Afghanistan’s defense and interior ministers said they urged Defense Secretary Leon Panetta to ensure that maintaining security takes precedence over cutting costs in determining U.S. support for their nation’s army and police.
The U.S. has projected that the Afghanistan forces it is helping to train and fund will reach a peak of 352,000 before October, a goal estimated to cost more than $4 billion a year. The military and police would then be reduced as security improves, to about 230,000 by 2017.
“The security environment by itself will either agree with the figures or not,” Afghan Defense Minister Abdul Rahim Wardak told reporters yesterday at his nation’s embassy in Washington after talks with Panetta at the Pentagon. “That is something that is subject to revision.”
The appeal reflects concern by Afghan leaders about the forces they need to counter the Taliban and associated militant groups as the U.S. and its allies begin to exit. President Barack Obama is counting on Afghans taking over more of the fight so that the U.S. can withdraw more of the 68,000 troops that will remain after an initial round of cuts is completed in September.
Panetta aims for a “sufficient and sustainable” Afghan force after 2014, the Pentagon said in a statement after yesterday’s talks, without offering specific numbers. The U.S. and its allies plan to withdraw most of their forces by the end of 2014.
Democratic Senator Carl Levin of Michigan, chairman of the Senate Armed Services Committee, questioned Army General John Allen, the top allied commander in Afghanistan, about the planned reduction in Afghan forces during a hearing on March 22 in Washington. The U.S. estimates the Afghan government can contribute about $1 billion annually toward security costs.
“Given the fact that transition to a strong Afghan security force is the key to success of this mission, why does it make sense to talk about reducing the size of the Afghan army by a third?” Levin said.
Wardak called the U.S. projections “a conceptual model for planning purposes” based on certain assumptions, including improved security.
“There’s enough flexibility there to not detach ourselves from the reality on the ground,” Wardak said.
Violence has decreased by 20 percent since 2010, Wardak said. That’s the year the U.S. added 33,000 of its troops to reverse Taliban gains. In addition to the 68,000 American forces that will remain after those “surge” troops are withdrawn in September, other countries will have 40,000 on the ground and have said they plan to cut their numbers as well.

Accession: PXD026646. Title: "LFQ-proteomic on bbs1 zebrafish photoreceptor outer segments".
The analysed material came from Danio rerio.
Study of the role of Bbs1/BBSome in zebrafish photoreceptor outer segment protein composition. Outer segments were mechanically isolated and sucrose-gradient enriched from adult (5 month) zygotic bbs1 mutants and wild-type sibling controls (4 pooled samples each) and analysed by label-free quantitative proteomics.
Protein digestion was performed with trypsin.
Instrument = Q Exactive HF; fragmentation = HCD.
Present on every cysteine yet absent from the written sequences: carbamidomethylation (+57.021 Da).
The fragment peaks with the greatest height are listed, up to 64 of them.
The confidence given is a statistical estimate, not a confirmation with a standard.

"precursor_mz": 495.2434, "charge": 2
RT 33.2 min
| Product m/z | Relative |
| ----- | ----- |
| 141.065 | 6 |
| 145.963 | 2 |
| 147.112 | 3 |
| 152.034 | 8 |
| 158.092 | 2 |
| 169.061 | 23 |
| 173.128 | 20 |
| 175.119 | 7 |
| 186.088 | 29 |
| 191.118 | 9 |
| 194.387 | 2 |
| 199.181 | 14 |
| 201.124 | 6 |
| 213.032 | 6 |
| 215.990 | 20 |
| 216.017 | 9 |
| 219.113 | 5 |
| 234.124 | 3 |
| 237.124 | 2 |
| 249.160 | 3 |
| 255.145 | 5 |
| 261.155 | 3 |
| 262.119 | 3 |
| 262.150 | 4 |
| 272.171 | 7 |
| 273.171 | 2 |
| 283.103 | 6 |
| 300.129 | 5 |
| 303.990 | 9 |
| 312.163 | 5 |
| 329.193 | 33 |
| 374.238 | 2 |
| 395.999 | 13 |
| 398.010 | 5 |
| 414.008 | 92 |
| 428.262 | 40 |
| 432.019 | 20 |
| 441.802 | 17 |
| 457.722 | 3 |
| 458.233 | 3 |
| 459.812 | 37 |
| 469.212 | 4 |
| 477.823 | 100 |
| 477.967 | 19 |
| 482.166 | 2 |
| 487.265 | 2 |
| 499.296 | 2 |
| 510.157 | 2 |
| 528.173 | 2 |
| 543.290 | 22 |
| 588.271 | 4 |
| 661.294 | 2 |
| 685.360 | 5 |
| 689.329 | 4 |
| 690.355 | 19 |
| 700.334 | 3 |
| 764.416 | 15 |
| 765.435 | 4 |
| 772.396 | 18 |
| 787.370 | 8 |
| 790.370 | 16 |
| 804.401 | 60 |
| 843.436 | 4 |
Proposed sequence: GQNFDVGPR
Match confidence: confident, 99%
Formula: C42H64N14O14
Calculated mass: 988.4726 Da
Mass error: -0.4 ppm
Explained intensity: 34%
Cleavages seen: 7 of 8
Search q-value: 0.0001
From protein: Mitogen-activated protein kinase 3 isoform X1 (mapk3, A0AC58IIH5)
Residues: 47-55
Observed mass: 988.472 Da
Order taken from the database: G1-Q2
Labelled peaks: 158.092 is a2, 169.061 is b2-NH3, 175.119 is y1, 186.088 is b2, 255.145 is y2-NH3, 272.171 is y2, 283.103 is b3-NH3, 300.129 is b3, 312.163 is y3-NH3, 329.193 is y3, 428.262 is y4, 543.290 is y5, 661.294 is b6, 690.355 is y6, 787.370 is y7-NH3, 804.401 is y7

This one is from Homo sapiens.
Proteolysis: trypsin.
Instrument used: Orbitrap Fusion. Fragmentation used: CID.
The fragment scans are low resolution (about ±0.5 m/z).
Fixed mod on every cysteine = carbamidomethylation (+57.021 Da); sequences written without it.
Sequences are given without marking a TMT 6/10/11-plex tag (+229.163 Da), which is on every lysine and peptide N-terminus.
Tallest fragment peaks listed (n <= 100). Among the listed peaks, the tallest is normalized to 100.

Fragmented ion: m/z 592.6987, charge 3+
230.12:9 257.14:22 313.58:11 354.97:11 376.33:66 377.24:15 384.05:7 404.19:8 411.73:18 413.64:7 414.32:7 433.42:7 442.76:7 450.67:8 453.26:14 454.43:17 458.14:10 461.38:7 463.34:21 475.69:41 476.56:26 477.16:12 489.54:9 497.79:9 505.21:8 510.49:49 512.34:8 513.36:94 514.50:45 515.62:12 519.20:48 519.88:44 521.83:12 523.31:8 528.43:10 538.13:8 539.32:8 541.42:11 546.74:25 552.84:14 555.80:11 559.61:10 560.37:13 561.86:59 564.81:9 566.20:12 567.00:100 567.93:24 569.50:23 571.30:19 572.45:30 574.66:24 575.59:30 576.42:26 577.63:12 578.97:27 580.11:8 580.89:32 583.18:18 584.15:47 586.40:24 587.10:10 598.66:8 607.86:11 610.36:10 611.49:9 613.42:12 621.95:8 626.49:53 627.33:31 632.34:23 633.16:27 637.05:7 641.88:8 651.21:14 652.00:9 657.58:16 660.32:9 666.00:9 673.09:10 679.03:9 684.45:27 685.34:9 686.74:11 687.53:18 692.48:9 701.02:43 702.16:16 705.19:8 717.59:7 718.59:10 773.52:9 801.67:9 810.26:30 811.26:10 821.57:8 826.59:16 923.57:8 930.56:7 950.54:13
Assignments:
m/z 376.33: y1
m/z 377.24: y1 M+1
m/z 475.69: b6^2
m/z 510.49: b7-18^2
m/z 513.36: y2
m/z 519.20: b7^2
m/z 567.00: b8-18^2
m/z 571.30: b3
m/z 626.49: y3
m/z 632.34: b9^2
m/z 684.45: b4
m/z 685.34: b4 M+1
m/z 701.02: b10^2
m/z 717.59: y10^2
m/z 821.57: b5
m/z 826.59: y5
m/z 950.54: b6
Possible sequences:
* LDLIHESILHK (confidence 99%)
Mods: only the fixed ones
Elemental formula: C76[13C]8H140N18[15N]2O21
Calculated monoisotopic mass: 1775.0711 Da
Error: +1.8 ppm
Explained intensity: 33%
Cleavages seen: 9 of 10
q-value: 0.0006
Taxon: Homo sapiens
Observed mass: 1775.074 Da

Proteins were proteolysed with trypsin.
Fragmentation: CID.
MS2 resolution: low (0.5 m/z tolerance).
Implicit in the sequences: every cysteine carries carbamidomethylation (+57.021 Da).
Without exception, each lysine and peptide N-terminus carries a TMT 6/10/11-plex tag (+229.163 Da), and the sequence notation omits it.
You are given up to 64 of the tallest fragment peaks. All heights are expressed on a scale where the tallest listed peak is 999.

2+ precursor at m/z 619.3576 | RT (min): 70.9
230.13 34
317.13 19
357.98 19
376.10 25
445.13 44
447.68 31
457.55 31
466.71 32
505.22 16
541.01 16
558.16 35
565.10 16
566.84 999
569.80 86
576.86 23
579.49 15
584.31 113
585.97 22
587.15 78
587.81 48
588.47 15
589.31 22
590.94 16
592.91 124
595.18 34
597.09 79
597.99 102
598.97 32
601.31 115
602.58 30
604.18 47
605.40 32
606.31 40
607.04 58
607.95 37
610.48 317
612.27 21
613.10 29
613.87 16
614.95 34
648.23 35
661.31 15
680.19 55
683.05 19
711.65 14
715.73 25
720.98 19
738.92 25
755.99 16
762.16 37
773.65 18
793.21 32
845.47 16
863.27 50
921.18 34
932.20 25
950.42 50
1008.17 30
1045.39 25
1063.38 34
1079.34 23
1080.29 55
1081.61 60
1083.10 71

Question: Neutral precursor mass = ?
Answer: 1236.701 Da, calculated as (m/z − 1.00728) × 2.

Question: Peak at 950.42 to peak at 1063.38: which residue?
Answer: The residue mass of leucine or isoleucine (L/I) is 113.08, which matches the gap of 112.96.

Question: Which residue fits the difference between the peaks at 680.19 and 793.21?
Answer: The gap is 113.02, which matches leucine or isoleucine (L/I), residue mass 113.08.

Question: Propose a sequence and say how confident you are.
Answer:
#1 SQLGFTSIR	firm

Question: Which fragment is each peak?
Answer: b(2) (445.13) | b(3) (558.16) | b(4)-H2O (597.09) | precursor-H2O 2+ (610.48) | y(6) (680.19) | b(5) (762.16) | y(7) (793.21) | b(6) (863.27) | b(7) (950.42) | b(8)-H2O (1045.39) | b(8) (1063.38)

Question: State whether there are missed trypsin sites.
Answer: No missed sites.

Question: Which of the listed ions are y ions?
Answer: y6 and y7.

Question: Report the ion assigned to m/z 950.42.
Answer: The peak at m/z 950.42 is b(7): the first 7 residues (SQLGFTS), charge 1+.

Afghan Interior Minister Bismillah Mohammadi said he is particularly concerned that his police officers get enough training and equipment in coming years, especially as they make the transition from fighting alongside their army to a more traditional law enforcement role.
He said Panetta pledged continuing U.S. aid, including trainers, “so that this improvement in the quality of the Afghan national security forces can be sustained well past 2014.” The two sides didn’t discuss specific numbers, Mohammadi said, speaking through an interpreter.
The officials also discussed in detail recent attacks by Afghan security forces on coalition troops, Wardak said, speaking in English.
“We are taking a lot of preventive measures,” he said, citing extra security and additional intelligence and counter-intelligence efforts to prevent such incidents. “The majority, up to 70 percent, are not related to the infiltration” of enemies into Afghan forces.
The U.S. military has reached agreement with Afghan officials to turn over responsibility for detention facilities and to set rules for nighttime special operations missions.
While those steps help pave the way to a long-term agreement the two sides hope to complete before a North Atlantic Treaty Organization summit in Chicago next month, they leave other issues unresolved for the U.S. presence in Afghanistan beyond 2014.
Wardak said the two sides will negotiate a separate security agreement to cover issues such as the standard U.S. requirement for immunity from prosecution.
The defense minister declined to comment on the question of immunity. The U.S. military is operating now on an open-ended status-of-forces agreement that provides such protection.
“There will be a security agreement between the two countries, and this issue will be discussed there,” Wardak said.